“We didn’t just have a conversation, just now, where you asked me to wrap the food and told me you needed to leave right away?”

“No, I never said that.” She looked around nervously like a fidgety witness under cross-examination. I was the defendant’s lawyer, arguing a losing case.

“There are two ways this can go,” one of the drunk men interjected, “1) You can cancel the food or 2) You can serve it to us at the table.”

“I think there are more than two ways this can go, my friend,“ I said, beginning to lose my cool.

Rather than outline the different outcomes I envisioned, I gently replaced their table settings and did what any other self-respecting server would do in this situation—I ran crying to my manager. We removed the food from the to-go containers, re-plated it with the chef’s help and brought it to the table. They barely finished anything and then, without irony, asked us to wrap what was left. The two men at the table split the bill—both tips were well below average, one tipped under ten percent. I struggled to find an argument for why I deserved to be tipped poorly. There wasn’t one. There usually isn’t. Adding insult to injury, they stayed for another round of drinks at the bar.

This situation highlights the dilemma that most people who work in restaurants face almost every night. You have no leverage when conflict arises. There is only one side to every story. The most apocalyptic reviews on Yelp always feature stories written by omniscient first person narrators. They might as well all be titled: “It happened because I say it happened.” At the end of the day, waiters keep their mouths shut because they know they’ll always end up on the losing side of the argument.

For those of us who make a living serving people, effacing yourself for the edification of others takes its toll over time because, like battered spouses, our sacrifices are so rarely appreciated. There is nothing to protect you from the abuses of guests who revel in exploiting the server-master relationship. Part of surviving life in the restaurant business is learning to accept the muzzle you wear everyday. No matter how badly people treat you, you can never stoop to their level, not if you value your job. When they go low, we go high. Because the customer may not always be right, but the customer will always have the last word.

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The World’s 20 Best Restaurants – 2050

1. DA’ SOLO – Ancona, Italy
solo-dinerItalian Chef Giuseppe Ciabolongo’s remote one-seat restaurant, nestled away in the hills of the Marché, has the distinction of being this year’s top restaurant. Reservations must be made ten years in advance since Da’ Solo only serves a single diner per night—a solitary feast which often lasts over fifteen hours. Eager gastrophiles must be patient since the restaurant is only open four days a year, on the Summer and Winter Solstice and the Vernal and Autumnal Equinox.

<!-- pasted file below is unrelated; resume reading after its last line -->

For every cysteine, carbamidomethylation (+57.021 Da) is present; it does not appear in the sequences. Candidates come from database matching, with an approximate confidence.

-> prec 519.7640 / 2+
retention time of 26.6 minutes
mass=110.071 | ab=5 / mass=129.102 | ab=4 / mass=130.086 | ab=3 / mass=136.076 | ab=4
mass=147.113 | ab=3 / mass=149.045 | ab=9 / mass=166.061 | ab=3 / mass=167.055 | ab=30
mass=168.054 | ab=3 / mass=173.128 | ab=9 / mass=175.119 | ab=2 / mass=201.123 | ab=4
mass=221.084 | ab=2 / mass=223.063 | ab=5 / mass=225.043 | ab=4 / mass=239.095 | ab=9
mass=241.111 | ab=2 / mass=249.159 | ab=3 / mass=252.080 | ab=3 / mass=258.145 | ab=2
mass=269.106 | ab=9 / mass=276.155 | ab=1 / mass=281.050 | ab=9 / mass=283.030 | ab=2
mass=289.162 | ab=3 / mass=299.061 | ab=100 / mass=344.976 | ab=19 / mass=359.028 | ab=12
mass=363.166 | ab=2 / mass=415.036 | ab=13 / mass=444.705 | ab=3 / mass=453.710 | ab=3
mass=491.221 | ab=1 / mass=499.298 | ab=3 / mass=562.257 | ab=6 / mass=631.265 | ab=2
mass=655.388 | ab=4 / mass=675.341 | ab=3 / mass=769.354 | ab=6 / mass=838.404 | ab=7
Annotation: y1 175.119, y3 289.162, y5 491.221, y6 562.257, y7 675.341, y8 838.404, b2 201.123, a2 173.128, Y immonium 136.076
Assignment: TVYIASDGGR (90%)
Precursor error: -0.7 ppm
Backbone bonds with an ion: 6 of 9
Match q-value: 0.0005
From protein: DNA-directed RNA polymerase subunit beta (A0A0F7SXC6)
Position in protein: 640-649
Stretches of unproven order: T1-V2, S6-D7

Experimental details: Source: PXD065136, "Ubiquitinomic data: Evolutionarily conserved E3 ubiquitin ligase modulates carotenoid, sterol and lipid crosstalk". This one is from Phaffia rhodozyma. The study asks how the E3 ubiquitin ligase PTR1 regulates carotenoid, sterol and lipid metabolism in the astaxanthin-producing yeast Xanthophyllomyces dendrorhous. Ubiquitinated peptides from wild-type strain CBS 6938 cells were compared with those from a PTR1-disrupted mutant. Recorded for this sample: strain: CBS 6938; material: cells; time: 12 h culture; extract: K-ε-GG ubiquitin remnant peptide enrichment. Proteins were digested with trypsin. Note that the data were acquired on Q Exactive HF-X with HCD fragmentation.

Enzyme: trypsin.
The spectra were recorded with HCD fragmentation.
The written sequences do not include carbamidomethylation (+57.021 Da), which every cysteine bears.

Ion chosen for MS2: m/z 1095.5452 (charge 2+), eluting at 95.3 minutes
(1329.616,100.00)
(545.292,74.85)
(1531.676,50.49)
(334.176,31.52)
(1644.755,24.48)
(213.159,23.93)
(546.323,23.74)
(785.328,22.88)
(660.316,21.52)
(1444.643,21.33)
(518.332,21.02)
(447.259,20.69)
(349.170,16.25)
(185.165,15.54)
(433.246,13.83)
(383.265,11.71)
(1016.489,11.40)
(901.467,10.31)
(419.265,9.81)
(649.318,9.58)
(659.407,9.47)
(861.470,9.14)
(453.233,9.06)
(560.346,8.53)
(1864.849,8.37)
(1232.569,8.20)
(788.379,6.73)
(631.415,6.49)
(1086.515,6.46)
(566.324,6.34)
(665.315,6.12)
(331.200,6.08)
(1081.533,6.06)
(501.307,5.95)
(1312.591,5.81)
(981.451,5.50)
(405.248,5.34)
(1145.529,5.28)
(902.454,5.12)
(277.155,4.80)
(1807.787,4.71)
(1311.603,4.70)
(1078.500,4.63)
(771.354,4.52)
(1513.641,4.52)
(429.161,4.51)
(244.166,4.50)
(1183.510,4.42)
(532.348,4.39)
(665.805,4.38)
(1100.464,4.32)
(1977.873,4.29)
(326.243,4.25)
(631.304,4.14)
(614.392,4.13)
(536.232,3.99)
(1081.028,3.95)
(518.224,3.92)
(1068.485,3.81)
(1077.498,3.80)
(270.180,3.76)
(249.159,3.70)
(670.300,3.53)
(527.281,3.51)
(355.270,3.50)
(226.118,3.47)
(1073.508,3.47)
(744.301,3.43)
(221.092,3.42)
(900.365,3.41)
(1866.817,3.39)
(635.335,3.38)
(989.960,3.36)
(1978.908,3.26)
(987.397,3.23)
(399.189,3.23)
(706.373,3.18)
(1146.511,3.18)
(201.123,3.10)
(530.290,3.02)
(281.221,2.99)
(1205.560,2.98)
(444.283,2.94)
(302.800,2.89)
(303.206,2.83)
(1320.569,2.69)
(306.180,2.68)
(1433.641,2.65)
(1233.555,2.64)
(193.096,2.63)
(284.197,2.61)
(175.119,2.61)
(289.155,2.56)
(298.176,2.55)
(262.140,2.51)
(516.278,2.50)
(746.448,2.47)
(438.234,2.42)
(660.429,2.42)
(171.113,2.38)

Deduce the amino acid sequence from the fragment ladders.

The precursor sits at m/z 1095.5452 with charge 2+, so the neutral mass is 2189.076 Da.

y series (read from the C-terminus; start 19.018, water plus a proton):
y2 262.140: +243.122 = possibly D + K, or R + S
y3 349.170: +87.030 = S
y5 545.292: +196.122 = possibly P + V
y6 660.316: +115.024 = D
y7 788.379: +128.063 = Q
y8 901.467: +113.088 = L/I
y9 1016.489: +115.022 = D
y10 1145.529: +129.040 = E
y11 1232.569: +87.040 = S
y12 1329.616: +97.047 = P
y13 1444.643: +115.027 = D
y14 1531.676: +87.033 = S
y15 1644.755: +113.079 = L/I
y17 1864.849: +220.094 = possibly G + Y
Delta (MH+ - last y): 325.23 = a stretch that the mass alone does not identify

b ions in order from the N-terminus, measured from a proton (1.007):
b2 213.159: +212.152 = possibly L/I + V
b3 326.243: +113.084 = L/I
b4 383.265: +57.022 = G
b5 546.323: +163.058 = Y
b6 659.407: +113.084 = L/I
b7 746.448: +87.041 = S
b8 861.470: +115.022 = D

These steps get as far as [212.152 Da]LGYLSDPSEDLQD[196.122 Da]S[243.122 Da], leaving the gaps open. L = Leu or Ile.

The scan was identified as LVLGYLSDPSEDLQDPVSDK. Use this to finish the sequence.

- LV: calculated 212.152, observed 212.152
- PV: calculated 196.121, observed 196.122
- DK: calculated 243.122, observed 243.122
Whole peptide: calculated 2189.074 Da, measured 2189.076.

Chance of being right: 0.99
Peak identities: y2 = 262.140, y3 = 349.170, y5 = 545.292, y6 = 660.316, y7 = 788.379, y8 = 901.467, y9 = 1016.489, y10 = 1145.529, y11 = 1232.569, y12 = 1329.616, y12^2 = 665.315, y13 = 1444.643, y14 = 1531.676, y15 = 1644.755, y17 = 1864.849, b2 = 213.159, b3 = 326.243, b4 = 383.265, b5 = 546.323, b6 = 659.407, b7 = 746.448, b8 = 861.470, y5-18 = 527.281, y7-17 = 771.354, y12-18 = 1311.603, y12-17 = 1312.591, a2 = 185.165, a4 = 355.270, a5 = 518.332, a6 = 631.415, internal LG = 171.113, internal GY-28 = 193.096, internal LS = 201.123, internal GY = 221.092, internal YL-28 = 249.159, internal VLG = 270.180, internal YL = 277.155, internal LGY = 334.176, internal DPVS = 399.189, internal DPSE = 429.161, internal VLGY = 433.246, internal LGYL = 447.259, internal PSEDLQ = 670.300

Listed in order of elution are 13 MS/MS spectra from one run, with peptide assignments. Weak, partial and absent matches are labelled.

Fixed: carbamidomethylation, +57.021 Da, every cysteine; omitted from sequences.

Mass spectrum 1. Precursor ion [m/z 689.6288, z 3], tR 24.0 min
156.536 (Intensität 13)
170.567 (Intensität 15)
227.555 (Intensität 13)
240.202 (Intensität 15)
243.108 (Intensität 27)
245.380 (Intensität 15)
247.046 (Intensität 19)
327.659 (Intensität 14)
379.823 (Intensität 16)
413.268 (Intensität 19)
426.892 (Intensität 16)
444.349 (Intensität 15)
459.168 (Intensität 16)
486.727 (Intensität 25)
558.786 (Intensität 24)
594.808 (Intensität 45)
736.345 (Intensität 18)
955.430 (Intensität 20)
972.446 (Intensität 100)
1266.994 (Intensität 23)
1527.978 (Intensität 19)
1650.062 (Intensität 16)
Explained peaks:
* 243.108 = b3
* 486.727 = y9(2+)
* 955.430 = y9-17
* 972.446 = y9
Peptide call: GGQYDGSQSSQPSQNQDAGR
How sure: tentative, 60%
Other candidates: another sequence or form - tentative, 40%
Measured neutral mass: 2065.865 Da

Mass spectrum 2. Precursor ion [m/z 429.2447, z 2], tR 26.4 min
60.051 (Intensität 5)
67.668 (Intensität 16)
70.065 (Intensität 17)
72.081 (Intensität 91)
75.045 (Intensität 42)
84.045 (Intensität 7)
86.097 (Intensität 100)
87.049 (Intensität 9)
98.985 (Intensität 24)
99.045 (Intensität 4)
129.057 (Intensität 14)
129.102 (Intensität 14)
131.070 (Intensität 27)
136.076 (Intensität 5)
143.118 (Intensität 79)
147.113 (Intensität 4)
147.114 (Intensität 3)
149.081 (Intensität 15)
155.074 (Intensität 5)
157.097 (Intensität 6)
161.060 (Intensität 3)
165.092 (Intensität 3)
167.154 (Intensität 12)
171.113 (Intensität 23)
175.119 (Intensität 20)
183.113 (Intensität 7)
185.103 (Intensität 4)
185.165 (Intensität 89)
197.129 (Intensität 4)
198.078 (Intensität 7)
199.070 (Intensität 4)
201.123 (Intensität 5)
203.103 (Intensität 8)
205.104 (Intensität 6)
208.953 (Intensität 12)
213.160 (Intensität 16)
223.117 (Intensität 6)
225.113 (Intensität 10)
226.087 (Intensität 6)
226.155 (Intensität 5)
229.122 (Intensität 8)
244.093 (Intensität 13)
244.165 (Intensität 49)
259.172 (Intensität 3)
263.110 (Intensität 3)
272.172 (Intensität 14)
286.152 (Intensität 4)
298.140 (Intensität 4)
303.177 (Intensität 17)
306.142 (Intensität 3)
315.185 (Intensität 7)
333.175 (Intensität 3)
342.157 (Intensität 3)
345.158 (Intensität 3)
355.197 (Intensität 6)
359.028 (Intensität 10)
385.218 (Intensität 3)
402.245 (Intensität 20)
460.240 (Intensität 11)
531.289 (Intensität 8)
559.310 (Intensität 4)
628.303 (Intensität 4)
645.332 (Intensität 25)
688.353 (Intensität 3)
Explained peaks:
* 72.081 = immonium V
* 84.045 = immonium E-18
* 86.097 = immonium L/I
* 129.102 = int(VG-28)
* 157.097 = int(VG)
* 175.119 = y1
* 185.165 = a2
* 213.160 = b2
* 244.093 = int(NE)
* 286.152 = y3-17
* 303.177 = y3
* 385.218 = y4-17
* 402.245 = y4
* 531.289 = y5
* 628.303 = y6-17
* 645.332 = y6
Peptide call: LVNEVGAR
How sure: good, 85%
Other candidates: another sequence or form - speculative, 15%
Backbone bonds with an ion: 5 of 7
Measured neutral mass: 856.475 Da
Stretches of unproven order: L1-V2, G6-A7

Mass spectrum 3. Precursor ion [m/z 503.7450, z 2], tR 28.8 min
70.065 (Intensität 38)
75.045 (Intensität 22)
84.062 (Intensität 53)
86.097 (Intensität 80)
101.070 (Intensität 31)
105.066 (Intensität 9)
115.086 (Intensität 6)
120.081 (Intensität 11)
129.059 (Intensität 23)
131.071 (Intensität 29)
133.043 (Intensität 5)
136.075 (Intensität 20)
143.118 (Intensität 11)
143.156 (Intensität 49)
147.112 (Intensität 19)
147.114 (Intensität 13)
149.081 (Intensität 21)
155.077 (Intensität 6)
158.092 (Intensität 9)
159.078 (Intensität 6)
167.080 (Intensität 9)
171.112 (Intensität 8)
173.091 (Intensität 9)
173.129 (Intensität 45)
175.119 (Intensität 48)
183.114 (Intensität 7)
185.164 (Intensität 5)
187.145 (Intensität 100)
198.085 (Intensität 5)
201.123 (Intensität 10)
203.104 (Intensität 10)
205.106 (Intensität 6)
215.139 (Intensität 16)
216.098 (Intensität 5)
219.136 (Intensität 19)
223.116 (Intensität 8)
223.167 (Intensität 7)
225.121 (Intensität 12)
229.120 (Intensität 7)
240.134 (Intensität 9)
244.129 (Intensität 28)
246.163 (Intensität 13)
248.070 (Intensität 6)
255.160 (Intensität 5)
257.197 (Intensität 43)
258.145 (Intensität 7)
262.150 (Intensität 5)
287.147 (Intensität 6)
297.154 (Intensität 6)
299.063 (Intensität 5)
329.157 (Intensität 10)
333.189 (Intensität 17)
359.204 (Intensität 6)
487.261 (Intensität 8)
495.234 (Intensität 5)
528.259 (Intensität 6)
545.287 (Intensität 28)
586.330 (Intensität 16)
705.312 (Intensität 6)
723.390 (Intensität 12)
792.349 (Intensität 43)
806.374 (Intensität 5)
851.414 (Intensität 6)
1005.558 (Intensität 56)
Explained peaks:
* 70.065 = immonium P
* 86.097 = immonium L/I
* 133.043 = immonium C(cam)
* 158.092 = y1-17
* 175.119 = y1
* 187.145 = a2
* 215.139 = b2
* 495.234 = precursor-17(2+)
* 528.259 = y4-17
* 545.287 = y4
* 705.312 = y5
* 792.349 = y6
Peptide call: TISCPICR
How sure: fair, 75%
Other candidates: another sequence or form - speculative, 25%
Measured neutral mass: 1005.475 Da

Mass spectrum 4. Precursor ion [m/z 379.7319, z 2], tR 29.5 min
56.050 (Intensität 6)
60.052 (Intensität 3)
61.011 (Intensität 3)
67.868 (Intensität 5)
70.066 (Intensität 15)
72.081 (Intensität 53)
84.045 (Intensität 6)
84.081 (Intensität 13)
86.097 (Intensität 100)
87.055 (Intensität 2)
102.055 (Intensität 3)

2. TWIG & BERRIES – London, England
twigs-and-berriesNative Londoner Mildred Cooms serves a menu of exclusively animal genitalia and reproductive organs at her trendy London gastropub. The uterine design of the dining room soothes guests with a womb-like comfort as they dig into Chef Cooms’ signature Spit-Roasted Duck Testicles with Cod Sperm Béarnaise.

fodimageThe Farm-to-Table movement gets turned upside down at this rustic eatery in the middle of a soybean field in rural North Dakota. Former New York Chef Arlen Meecham tests his culinary skill by importing genetically-modified hothouse produce and factory-raised meats presenting them in a beautiful pastoral setting designed to trick locavores into thinking they’re eating organically.

4. BISTRO DERRIÈRE – Marseille, France
suppositoriesGuests at Jean-Pierre Lispenard’s neo-French bistro eschew forks and knives enjoying a multi-course tasting menu delivered rectally. Lispenard relies heavily on molecular gastronomy to distill complex flavors into suppositories which are administered to his guests by a staff of registered nurses. The talented sommeliers can also pair wines with retro-fitted bidets beneath the banquettes that bathe your undercarriage with a focused selection of biodynamic wines.

5. SPENDERÖRGAN – Frankfürt, Germany
brainsAs a young medical student German Chef Johannes Guttmann began preparing meals of human offal for classmates by smuggling organs from dissected cadavers from the university morgue. His obsession gradually took the shape of this exciting new pop-up restaurant in Frankfürt where visitors receive a medical examination upon arrival before each one agrees to contribute a vital organ to the evening’s meal.

6. KAISEKI SEBUN – Hokkaido, Japan
japanese-kid-chefChef Kumiko Nakarata started cooking professionally at six months old when, as an infant prodigy, she was invited to stage at Le Bernardin in New York City. Having just turned seven (Sebun is the Japanese character that represents her age), Ms. Nakarata is the youngest chef to appear on this list by over twenty years. Her restaurant—set along the Pacific Ocean in Hokkaido, Japan—is a destination for seafood lovers all over the world and tourists who come to see the youngest three-Michelin starred chef in history. Sebun changes its name to a new number every year to commemorate Kumiko’s birthday.

7. LEFTŒUVERS – Oslo, Norway
landfills-a-history-of-waste-disposalMeals begin at “Freegan” Chef Lars Jørgensen’s Scandinavian eatery in Oslo with each table foraging their own ingredients from a nearby landfill. Aside from turning food waste into haute cuisine, the restaurant was designed to be entirely self-sustaining, running all of its electricity on biofuels and kitchen grease. Trash from your meal is discarded directly into the landfill every night to be scavenged by tomorrow’s hungry gastronomes.